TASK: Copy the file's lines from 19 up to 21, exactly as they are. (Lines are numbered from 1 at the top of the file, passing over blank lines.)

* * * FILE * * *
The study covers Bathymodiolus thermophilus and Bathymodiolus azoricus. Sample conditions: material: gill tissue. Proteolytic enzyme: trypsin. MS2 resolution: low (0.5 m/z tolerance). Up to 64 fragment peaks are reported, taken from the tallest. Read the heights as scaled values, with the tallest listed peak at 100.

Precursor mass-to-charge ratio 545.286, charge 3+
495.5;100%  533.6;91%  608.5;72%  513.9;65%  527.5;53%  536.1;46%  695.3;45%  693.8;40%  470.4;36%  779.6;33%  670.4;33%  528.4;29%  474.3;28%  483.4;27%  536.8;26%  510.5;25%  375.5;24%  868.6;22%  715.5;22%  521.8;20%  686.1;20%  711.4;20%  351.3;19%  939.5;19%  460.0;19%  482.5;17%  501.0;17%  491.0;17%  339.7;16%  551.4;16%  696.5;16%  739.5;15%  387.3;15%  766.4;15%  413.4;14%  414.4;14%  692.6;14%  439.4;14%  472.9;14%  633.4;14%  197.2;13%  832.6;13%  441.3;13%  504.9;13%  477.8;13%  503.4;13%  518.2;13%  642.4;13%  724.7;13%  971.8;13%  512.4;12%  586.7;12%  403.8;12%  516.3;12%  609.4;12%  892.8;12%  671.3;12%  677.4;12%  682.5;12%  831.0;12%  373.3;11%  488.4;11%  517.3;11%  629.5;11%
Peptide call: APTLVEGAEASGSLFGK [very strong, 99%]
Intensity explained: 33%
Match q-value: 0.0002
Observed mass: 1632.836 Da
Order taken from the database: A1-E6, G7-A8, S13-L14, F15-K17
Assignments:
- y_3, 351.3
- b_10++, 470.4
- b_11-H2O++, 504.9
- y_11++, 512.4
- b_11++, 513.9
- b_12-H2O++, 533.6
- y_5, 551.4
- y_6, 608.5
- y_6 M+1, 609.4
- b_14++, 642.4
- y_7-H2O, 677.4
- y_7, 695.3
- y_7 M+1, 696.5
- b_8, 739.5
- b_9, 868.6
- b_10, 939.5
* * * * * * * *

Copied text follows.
- b_14++, 642.4
- y_7-H2O, 677.4
- y_7, 695.3